Extreme Couponing anyone? I recently became a fan of Extreme Couponing, the new show broadcast on TLC. Though I watched my first episode quite by accident, something interested me about people who dedicated considerable time honing a skill that allowed them leave a grocery store with $1,100 dollars of groceries for a mere $52 bucks.
Intrigued, I began to research and implement couponing in my own home (albeit with a less “Extreme” and more pragmatic approach). One would think after years writing ads, I of all people, should be immune to “buy it now” web blinkies and 60 second shameless plugs for products and paychecks.
My first month of couponing revealed otherwise. Not only was I faced with a sobering reality check of my stewardship habits, it forced me to take a hard look at the small fox that has found its way into too many of our homes – the need for instant gratification.
Even I was not immune to a culture where instant gratification is the norm. Today, everything from our account balances to our oatmeal must be available in only a moment. Lightening fast Wi-Fi connections allow us to get email, locate friends, share pictures and tweet -- instantly. It seems everything that surrounds us screams: SEE IT NOW! HAVE IT NOW! DO IT NOW!
Much like other areas in my daily walk; couponing requires a serious mental shift, and a lot of change. Retraining has been challenging to say the least. Here are a few of the things I have learned so far:
· Couponing requires patience. Instant gratification must be eliminated for success. Extreme couponers only buy when it is the most profitable. This means getting control of self.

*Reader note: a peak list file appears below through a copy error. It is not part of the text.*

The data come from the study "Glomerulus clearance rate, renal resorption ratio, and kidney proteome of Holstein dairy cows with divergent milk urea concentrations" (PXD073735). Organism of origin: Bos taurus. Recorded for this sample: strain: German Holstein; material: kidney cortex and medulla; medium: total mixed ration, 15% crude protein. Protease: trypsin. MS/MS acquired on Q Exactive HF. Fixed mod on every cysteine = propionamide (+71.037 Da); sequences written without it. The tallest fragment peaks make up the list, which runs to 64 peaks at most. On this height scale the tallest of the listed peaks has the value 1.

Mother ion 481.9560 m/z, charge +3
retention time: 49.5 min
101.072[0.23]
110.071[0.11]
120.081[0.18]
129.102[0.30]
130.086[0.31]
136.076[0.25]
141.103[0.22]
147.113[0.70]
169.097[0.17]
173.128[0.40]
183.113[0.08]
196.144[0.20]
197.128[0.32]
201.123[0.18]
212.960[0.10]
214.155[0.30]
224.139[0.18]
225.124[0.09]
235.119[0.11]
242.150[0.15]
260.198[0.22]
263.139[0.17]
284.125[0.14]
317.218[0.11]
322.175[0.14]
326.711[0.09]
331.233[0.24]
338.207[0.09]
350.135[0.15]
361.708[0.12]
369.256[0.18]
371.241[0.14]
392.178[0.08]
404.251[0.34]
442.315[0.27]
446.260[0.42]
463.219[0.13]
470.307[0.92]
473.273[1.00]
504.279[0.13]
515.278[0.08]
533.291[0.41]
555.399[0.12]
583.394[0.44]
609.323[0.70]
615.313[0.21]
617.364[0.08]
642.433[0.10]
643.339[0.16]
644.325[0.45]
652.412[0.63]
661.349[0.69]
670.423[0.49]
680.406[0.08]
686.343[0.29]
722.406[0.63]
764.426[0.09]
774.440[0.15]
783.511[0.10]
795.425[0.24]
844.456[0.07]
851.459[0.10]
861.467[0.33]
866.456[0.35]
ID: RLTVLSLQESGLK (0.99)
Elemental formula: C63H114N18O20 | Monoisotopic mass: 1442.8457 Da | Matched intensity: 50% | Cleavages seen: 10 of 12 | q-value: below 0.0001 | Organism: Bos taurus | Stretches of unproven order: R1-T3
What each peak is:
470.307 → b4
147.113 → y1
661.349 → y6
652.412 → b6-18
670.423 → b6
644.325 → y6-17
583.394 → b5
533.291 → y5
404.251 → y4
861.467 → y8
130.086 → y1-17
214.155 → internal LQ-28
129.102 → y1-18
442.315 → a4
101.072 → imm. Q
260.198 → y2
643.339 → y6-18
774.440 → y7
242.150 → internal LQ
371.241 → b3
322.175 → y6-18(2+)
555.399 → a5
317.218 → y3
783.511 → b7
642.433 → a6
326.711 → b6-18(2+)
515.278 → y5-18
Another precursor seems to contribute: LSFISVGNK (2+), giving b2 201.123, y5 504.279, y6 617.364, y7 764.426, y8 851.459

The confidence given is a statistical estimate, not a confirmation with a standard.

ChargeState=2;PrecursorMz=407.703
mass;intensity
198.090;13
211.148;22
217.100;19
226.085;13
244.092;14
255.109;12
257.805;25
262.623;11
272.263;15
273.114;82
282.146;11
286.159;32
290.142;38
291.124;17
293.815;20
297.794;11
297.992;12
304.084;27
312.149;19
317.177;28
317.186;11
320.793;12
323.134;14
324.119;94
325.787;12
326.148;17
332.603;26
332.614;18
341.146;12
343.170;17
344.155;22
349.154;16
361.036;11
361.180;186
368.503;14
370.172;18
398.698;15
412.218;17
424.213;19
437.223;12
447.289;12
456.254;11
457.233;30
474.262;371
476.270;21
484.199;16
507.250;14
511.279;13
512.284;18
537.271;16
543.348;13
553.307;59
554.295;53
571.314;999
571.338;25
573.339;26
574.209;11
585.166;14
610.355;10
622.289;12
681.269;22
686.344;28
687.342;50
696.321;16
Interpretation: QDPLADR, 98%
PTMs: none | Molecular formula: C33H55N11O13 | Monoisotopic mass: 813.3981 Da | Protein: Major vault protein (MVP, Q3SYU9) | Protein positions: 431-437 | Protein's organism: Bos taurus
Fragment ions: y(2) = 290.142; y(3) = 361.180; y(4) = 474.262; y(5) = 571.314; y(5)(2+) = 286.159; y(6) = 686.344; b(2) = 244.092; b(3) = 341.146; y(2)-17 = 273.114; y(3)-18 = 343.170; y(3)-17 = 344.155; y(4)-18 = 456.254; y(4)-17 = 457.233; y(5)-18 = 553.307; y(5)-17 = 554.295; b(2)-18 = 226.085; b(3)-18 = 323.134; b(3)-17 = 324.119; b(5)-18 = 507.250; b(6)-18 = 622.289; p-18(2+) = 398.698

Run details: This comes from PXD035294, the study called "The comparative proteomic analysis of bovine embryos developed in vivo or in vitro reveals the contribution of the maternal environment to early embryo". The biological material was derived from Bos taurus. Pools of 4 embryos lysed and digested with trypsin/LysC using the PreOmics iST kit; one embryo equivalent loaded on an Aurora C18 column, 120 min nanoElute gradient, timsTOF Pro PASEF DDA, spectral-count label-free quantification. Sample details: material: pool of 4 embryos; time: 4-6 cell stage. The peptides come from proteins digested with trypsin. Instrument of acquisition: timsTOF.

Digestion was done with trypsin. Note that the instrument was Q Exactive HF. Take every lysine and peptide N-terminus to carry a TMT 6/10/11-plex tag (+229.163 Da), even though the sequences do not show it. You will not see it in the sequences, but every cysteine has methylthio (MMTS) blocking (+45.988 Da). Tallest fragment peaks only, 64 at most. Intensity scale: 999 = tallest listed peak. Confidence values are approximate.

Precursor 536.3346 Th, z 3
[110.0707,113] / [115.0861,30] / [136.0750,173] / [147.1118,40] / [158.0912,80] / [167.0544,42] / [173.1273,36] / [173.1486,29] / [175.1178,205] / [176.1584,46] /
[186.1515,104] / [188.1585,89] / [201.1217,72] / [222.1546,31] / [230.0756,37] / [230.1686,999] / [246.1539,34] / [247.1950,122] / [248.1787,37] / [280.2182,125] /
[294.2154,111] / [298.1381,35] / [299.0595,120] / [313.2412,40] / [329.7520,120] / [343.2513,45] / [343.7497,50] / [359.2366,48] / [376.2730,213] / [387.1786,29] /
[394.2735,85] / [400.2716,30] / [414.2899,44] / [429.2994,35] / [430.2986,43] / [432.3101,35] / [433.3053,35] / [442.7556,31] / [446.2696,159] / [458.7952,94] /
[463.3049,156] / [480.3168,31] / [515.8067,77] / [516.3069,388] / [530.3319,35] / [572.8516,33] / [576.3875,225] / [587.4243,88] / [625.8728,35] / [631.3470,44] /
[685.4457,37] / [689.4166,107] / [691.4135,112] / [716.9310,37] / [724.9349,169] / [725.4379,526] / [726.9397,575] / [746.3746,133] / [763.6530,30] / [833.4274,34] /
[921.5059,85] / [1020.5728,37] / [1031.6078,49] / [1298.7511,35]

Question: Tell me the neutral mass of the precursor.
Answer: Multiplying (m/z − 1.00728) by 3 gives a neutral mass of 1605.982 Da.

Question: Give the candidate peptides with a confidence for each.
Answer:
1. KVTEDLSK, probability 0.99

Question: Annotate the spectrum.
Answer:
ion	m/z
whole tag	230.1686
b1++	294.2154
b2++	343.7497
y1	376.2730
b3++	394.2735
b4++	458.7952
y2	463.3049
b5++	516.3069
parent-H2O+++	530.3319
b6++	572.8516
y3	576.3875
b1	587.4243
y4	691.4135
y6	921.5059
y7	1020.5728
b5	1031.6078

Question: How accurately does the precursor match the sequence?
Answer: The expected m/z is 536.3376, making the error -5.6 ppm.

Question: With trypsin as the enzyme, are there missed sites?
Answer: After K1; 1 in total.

· The successful couponer has lost a sense of entitlement. They live on what is available and what is on sale, instead of insisting on favorite products, brands or timing.
· Couponers think exponentially, plan carefully and act confidently. (Imagine if more people exhibited faith in this way!)
· The best coupon clippers realize blessings can be multiplied. If one is a good deal, why not multiply it and have an abundance share?
One of the best tips I saw on couponing came from www.grocerycouponguide.com. An article suggests taking $20.00 and practice using coupons to donate as much as possible to a local food pantry. Not only does this practice bless others, but it retrains the mind to let go of brand loyalty and bad spending habits. Realizing that the author was able to donate thousands of dollars worth of food for only a few hundred got me excited to try and bless others on my meager budget!
As with any reality TV show, some of the people on Extreme Couponing have gone way overboard; complete with family drama; OCD arrangements of coupons and stockpiles that border on hoarding. But applied in moderation, there are some valuable concepts to be learned.
I won’t even pretend that I am going to live for months on $1 per day; dumpster dive for newspapers, or fill my home to the roof with toilet paper and ketchup. I will, however, allow God to make me more thoughtful, hopeful, grateful and giving --- and save a few bucks in the process. Now that’s a sweet deal!
“Now he who supplies seed to the sower and bread for food will also supply and increase your store of seed and will enlarge the harvest of your righteousness.”
- 2 Cor 9:10 - NIV